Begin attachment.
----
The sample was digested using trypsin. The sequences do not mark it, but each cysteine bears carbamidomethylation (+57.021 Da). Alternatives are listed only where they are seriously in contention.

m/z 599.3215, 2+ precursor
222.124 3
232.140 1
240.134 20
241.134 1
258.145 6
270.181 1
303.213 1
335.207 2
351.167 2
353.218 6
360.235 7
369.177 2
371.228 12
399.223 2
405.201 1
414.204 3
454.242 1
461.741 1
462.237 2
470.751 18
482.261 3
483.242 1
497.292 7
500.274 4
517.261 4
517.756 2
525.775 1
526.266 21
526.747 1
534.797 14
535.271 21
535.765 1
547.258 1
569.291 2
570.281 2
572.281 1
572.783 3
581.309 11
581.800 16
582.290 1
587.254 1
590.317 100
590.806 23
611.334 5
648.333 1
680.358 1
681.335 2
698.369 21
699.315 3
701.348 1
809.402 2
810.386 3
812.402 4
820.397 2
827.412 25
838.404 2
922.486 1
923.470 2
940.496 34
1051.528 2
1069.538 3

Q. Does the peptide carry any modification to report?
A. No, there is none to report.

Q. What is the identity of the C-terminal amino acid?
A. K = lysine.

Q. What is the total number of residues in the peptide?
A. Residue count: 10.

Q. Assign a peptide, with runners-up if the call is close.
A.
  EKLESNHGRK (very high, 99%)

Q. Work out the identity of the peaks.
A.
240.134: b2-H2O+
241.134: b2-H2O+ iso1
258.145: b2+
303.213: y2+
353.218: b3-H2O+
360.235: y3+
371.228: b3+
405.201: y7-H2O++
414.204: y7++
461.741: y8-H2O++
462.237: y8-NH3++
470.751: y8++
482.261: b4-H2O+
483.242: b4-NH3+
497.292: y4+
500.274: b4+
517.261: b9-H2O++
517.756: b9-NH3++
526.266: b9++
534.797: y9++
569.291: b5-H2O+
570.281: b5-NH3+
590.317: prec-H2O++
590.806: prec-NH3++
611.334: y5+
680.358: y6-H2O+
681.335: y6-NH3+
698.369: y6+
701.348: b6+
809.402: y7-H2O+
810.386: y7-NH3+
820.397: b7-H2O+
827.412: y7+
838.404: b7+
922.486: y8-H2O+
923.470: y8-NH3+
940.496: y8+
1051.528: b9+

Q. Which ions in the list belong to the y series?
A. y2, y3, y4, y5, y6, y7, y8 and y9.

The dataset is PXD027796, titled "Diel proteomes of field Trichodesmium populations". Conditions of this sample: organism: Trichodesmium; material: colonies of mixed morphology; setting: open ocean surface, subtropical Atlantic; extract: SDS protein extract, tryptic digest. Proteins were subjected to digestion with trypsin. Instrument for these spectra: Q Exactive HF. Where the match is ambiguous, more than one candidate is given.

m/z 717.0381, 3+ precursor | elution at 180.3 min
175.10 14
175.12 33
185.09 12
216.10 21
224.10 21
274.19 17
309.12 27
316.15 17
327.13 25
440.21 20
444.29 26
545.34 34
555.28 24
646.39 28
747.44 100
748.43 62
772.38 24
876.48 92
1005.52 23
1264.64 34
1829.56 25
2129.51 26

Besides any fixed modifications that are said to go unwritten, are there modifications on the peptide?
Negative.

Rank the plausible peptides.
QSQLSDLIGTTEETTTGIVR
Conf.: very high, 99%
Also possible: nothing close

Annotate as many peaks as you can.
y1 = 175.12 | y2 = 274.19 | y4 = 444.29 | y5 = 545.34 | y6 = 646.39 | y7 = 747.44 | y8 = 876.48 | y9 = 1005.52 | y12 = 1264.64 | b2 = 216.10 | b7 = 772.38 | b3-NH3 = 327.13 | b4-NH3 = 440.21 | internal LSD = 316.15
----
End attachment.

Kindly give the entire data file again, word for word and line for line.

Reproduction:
The sample was digested using trypsin. The sequences do not mark it, but each cysteine bears carbamidomethylation (+57.021 Da). Alternatives are listed only where they are seriously in contention.

m/z 599.3215, 2+ precursor
222.124 3
232.140 1
240.134 20
241.134 1
258.145 6
270.181 1
303.213 1
335.207 2
351.167 2
353.218 6
360.235 7
369.177 2
371.228 12
399.223 2
405.201 1
414.204 3
454.242 1
461.741 1
462.237 2
470.751 18
482.261 3
483.242 1
497.292 7
500.274 4
517.261 4
517.756 2
525.775 1
526.266 21
526.747 1
534.797 14
535.271 21
535.765 1
547.258 1
569.291 2
570.281 2
572.281 1
572.783 3
581.309 11
581.800 16
582.290 1
587.254 1
590.317 100
590.806 23
611.334 5
648.333 1
680.358 1
681.335 2
698.369 21
699.315 3
701.348 1
809.402 2
810.386 3
812.402 4
820.397 2
827.412 25
838.404 2
922.486 1
923.470 2
940.496 34
1051.528 2
1069.538 3

Q. Does the peptide carry any modification to report?
A. No, there is none to report.

Q. What is the identity of the C-terminal amino acid?
A. K = lysine.

Q. What is the total number of residues in the peptide?
A. Residue count: 10.

Q. Assign a peptide, with runners-up if the call is close.
A.
  EKLESNHGRK (very high, 99%)

Q. Work out the identity of the peaks.
A.
240.134: b2-H2O+
241.134: b2-H2O+ iso1
258.145: b2+
303.213: y2+
353.218: b3-H2O+
360.235: y3+
371.228: b3+
405.201: y7-H2O++
414.204: y7++
461.741: y8-H2O++
462.237: y8-NH3++
470.751: y8++
482.261: b4-H2O+
483.242: b4-NH3+
497.292: y4+
500.274: b4+
517.261: b9-H2O++
517.756: b9-NH3++
526.266: b9++
534.797: y9++
569.291: b5-H2O+
570.281: b5-NH3+
590.317: prec-H2O++
590.806: prec-NH3++
611.334: y5+
680.358: y6-H2O+
681.335: y6-NH3+
698.369: y6+
701.348: b6+
809.402: y7-H2O+
810.386: y7-NH3+
820.397: b7-H2O+
827.412: y7+
838.404: b7+
922.486: y8-H2O+
923.470: y8-NH3+
940.496: y8+
1051.528: b9+

Q. Which ions in the list belong to the y series?
A. y2, y3, y4, y5, y6, y7, y8 and y9.

The dataset is PXD027796, titled "Diel proteomes of field Trichodesmium populations". Conditions of this sample: organism: Trichodesmium; material: colonies of mixed morphology; setting: open ocean surface, subtropical Atlantic; extract: SDS protein extract, tryptic digest. Proteins were subjected to digestion with trypsin. Instrument for these spectra: Q Exactive HF. Where the match is ambiguous, more than one candidate is given.

m/z 717.0381, 3+ precursor | elution at 180.3 min
175.10 14
175.12 33
185.09 12
216.10 21
224.10 21
274.19 17
309.12 27
316.15 17
327.13 25
440.21 20
444.29 26
545.34 34
555.28 24
646.39 28
747.44 100
748.43 62
772.38 24
876.48 92
1005.52 23
1264.64 34
1829.56 25
2129.51 26

Besides any fixed modifications that are said to go unwritten, are there modifications on the peptide?
Negative.

Rank the plausible peptides.
QSQLSDLIGTTEETTTGIVR
Conf.: very high, 99%
Also possible: nothing close

Annotate as many peaks as you can.
y1 = 175.12 | y2 = 274.19 | y4 = 444.29 | y5 = 545.34 | y6 = 646.39 | y7 = 747.44 | y8 = 876.48 | y9 = 1005.52 | y12 = 1264.64 | b2 = 216.10 | b7 = 772.38 | b3-NH3 = 327.13 | b4-NH3 = 440.21 | internal LSD = 316.15